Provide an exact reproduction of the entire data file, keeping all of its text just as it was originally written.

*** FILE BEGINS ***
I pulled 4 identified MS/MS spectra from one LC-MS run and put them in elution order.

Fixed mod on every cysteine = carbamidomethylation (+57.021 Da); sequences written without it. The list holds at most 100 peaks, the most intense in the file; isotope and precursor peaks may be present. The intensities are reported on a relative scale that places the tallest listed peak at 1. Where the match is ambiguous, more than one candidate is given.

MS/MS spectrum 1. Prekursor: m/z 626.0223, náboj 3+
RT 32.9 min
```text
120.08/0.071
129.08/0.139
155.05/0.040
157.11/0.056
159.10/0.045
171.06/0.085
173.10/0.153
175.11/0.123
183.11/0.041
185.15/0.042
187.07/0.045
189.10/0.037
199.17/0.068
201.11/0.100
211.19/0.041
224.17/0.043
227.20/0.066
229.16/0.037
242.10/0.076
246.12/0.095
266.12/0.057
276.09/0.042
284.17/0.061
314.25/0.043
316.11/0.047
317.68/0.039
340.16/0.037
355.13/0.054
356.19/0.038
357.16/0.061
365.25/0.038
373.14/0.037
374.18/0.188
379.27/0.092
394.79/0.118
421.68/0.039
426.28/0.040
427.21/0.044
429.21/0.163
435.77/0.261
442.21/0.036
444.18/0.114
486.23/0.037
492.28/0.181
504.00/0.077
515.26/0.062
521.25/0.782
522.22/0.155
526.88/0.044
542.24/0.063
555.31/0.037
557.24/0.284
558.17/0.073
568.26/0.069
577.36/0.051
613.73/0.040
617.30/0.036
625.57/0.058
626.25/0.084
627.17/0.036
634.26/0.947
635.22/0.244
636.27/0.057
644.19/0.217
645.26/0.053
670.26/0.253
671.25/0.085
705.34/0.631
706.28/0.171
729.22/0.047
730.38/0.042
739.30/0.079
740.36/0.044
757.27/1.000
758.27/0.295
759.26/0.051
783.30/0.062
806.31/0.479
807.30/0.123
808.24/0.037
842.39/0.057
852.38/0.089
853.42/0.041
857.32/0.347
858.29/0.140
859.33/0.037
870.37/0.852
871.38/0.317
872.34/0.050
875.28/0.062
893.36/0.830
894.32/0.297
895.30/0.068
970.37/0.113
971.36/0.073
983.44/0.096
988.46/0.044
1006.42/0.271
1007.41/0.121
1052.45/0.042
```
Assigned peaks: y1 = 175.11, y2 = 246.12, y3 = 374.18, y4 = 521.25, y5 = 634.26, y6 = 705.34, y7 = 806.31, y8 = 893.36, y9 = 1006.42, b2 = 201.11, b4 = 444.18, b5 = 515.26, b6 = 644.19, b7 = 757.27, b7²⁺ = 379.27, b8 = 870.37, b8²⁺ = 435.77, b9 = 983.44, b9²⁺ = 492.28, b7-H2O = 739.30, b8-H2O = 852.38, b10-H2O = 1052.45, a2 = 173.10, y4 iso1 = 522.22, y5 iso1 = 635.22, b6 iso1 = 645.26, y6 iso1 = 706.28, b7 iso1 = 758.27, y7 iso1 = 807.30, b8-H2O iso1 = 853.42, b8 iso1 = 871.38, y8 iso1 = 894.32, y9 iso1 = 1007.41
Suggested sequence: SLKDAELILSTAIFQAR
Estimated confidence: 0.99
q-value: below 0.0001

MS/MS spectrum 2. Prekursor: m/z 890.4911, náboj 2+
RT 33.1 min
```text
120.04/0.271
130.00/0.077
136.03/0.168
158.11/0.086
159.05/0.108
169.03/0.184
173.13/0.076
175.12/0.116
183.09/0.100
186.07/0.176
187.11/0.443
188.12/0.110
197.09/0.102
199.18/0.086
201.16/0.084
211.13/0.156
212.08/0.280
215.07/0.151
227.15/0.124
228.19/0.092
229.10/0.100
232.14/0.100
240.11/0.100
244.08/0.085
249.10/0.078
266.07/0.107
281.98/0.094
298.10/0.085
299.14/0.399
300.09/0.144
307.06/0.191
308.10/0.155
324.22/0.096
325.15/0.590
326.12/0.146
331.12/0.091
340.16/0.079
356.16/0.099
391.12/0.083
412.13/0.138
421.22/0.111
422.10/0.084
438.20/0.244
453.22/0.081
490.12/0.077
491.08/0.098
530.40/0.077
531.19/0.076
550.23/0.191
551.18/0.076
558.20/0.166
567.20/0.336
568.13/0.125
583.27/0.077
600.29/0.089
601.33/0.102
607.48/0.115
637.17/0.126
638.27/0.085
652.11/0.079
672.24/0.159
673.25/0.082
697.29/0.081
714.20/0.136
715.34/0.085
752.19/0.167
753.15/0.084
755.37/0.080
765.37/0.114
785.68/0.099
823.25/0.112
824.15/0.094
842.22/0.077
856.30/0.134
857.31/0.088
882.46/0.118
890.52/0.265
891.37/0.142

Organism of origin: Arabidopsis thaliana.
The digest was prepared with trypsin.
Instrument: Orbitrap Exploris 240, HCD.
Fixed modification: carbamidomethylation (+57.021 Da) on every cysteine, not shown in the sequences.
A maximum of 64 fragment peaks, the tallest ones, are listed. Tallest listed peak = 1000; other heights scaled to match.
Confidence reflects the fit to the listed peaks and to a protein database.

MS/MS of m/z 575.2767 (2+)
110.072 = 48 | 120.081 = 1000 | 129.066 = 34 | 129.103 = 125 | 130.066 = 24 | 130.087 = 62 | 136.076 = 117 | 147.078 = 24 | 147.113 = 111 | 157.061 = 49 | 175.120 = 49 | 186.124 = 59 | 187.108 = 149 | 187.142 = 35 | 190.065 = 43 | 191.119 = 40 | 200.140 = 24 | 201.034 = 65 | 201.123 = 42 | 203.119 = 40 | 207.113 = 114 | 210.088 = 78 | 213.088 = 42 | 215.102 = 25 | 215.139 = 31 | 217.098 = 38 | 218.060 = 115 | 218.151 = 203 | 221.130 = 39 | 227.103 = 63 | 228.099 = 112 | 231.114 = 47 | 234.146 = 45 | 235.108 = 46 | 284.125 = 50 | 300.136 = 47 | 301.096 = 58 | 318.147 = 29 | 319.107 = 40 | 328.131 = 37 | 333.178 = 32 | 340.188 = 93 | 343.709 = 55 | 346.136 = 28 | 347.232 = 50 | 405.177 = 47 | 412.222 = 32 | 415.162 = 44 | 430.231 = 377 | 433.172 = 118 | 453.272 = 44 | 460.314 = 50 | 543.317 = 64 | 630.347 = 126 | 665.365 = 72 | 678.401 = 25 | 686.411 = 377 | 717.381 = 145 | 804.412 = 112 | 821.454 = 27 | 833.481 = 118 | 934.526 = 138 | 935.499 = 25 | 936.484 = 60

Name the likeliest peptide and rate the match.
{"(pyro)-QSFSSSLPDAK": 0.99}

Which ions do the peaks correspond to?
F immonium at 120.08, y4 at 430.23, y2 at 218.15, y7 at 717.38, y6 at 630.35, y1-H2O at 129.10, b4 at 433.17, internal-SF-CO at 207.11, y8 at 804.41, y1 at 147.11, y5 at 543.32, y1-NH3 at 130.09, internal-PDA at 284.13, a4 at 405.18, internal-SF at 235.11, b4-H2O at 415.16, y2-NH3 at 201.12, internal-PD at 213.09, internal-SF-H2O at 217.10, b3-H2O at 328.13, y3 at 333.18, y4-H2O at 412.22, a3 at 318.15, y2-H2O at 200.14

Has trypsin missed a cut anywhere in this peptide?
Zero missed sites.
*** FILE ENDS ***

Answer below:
I pulled 4 identified MS/MS spectra from one LC-MS run and put them in elution order.

Fixed mod on every cysteine = carbamidomethylation (+57.021 Da); sequences written without it. The list holds at most 100 peaks, the most intense in the file; isotope and precursor peaks may be present. The intensities are reported on a relative scale that places the tallest listed peak at 1. Where the match is ambiguous, more than one candidate is given.

MS/MS spectrum 1. Prekursor: m/z 626.0223, náboj 3+
RT 32.9 min
```text
120.08/0.071
129.08/0.139
155.05/0.040
157.11/0.056
159.10/0.045
171.06/0.085
173.10/0.153
175.11/0.123
183.11/0.041
185.15/0.042
187.07/0.045
189.10/0.037
199.17/0.068
201.11/0.100
211.19/0.041
224.17/0.043
227.20/0.066
229.16/0.037
242.10/0.076
246.12/0.095
266.12/0.057
276.09/0.042
284.17/0.061
314.25/0.043
316.11/0.047
317.68/0.039
340.16/0.037
355.13/0.054
356.19/0.038
357.16/0.061
365.25/0.038
373.14/0.037
374.18/0.188
379.27/0.092
394.79/0.118
421.68/0.039
426.28/0.040
427.21/0.044
429.21/0.163
435.77/0.261
442.21/0.036
444.18/0.114
486.23/0.037
492.28/0.181
504.00/0.077
515.26/0.062
521.25/0.782
522.22/0.155
526.88/0.044
542.24/0.063
555.31/0.037
557.24/0.284
558.17/0.073
568.26/0.069
577.36/0.051
613.73/0.040
617.30/0.036
625.57/0.058
626.25/0.084
627.17/0.036
634.26/0.947
635.22/0.244
636.27/0.057
644.19/0.217
645.26/0.053
670.26/0.253
671.25/0.085
705.34/0.631
706.28/0.171
729.22/0.047
730.38/0.042
739.30/0.079
740.36/0.044
757.27/1.000
758.27/0.295
759.26/0.051
783.30/0.062
806.31/0.479
807.30/0.123
808.24/0.037
842.39/0.057
852.38/0.089
853.42/0.041
857.32/0.347
858.29/0.140
859.33/0.037
870.37/0.852
871.38/0.317
872.34/0.050
875.28/0.062
893.36/0.830
894.32/0.297
895.30/0.068
970.37/0.113
971.36/0.073
983.44/0.096
988.46/0.044
1006.42/0.271
1007.41/0.121
1052.45/0.042
```
Assigned peaks: y1 = 175.11, y2 = 246.12, y3 = 374.18, y4 = 521.25, y5 = 634.26, y6 = 705.34, y7 = 806.31, y8 = 893.36, y9 = 1006.42, b2 = 201.11, b4 = 444.18, b5 = 515.26, b6 = 644.19, b7 = 757.27, b7²⁺ = 379.27, b8 = 870.37, b8²⁺ = 435.77, b9 = 983.44, b9²⁺ = 492.28, b7-H2O = 739.30, b8-H2O = 852.38, b10-H2O = 1052.45, a2 = 173.10, y4 iso1 = 522.22, y5 iso1 = 635.22, b6 iso1 = 645.26, y6 iso1 = 706.28, b7 iso1 = 758.27, y7 iso1 = 807.30, b8-H2O iso1 = 853.42, b8 iso1 = 871.38, y8 iso1 = 894.32, y9 iso1 = 1007.41
Suggested sequence: SLKDAELILSTAIFQAR
Estimated confidence: 0.99
q-value: below 0.0001

MS/MS spectrum 2. Prekursor: m/z 890.4911, náboj 2+
RT 33.1 min
```text
120.04/0.271
130.00/0.077
136.03/0.168
158.11/0.086
159.05/0.108
169.03/0.184
173.13/0.076
175.12/0.116
183.09/0.100
186.07/0.176
187.11/0.443
188.12/0.110
197.09/0.102
199.18/0.086
201.16/0.084
211.13/0.156
212.08/0.280
215.07/0.151
227.15/0.124
228.19/0.092
229.10/0.100
232.14/0.100
240.11/0.100
244.08/0.085
249.10/0.078
266.07/0.107
281.98/0.094
298.10/0.085
299.14/0.399
300.09/0.144
307.06/0.191
308.10/0.155
324.22/0.096
325.15/0.590
326.12/0.146
331.12/0.091
340.16/0.079
356.16/0.099
391.12/0.083
412.13/0.138
421.22/0.111
422.10/0.084
438.20/0.244
453.22/0.081
490.12/0.077
491.08/0.098
530.40/0.077
531.19/0.076
550.23/0.191
551.18/0.076
558.20/0.166
567.20/0.336
568.13/0.125
583.27/0.077
600.29/0.089
601.33/0.102
607.48/0.115
637.17/0.126
638.27/0.085
652.11/0.079
672.24/0.159
673.25/0.082
697.29/0.081
714.20/0.136
715.34/0.085
752.19/0.167
753.15/0.084
755.37/0.080
765.37/0.114
785.68/0.099
823.25/0.112
824.15/0.094
842.22/0.077
856.30/0.134
857.31/0.088
882.46/0.118
890.52/0.265
891.37/0.142

Organism of origin: Arabidopsis thaliana.
The digest was prepared with trypsin.
Instrument: Orbitrap Exploris 240, HCD.
Fixed modification: carbamidomethylation (+57.021 Da) on every cysteine, not shown in the sequences.
A maximum of 64 fragment peaks, the tallest ones, are listed. Tallest listed peak = 1000; other heights scaled to match.
Confidence reflects the fit to the listed peaks and to a protein database.

MS/MS of m/z 575.2767 (2+)
110.072 = 48 | 120.081 = 1000 | 129.066 = 34 | 129.103 = 125 | 130.066 = 24 | 130.087 = 62 | 136.076 = 117 | 147.078 = 24 | 147.113 = 111 | 157.061 = 49 | 175.120 = 49 | 186.124 = 59 | 187.108 = 149 | 187.142 = 35 | 190.065 = 43 | 191.119 = 40 | 200.140 = 24 | 201.034 = 65 | 201.123 = 42 | 203.119 = 40 | 207.113 = 114 | 210.088 = 78 | 213.088 = 42 | 215.102 = 25 | 215.139 = 31 | 217.098 = 38 | 218.060 = 115 | 218.151 = 203 | 221.130 = 39 | 227.103 = 63 | 228.099 = 112 | 231.114 = 47 | 234.146 = 45 | 235.108 = 46 | 284.125 = 50 | 300.136 = 47 | 301.096 = 58 | 318.147 = 29 | 319.107 = 40 | 328.131 = 37 | 333.178 = 32 | 340.188 = 93 | 343.709 = 55 | 346.136 = 28 | 347.232 = 50 | 405.177 = 47 | 412.222 = 32 | 415.162 = 44 | 430.231 = 377 | 433.172 = 118 | 453.272 = 44 | 460.314 = 50 | 543.317 = 64 | 630.347 = 126 | 665.365 = 72 | 678.401 = 25 | 686.411 = 377 | 717.381 = 145 | 804.412 = 112 | 821.454 = 27 | 833.481 = 118 | 934.526 = 138 | 935.499 = 25 | 936.484 = 60

Name the likeliest peptide and rate the match.
{"(pyro)-QSFSSSLPDAK": 0.99}

Which ions do the peaks correspond to?
F immonium at 120.08, y4 at 430.23, y2 at 218.15, y7 at 717.38, y6 at 630.35, y1-H2O at 129.10, b4 at 433.17, internal-SF-CO at 207.11, y8 at 804.41, y1 at 147.11, y5 at 543.32, y1-NH3 at 130.09, internal-PDA at 284.13, a4 at 405.18, internal-SF at 235.11, b4-H2O at 415.16, y2-NH3 at 201.12, internal-PD at 213.09, internal-SF-H2O at 217.10, b3-H2O at 328.13, y3 at 333.18, y4-H2O at 412.22, a3 at 318.15, y2-H2O at 200.14

Has trypsin missed a cut anywhere in this peptide?
Zero missed sites.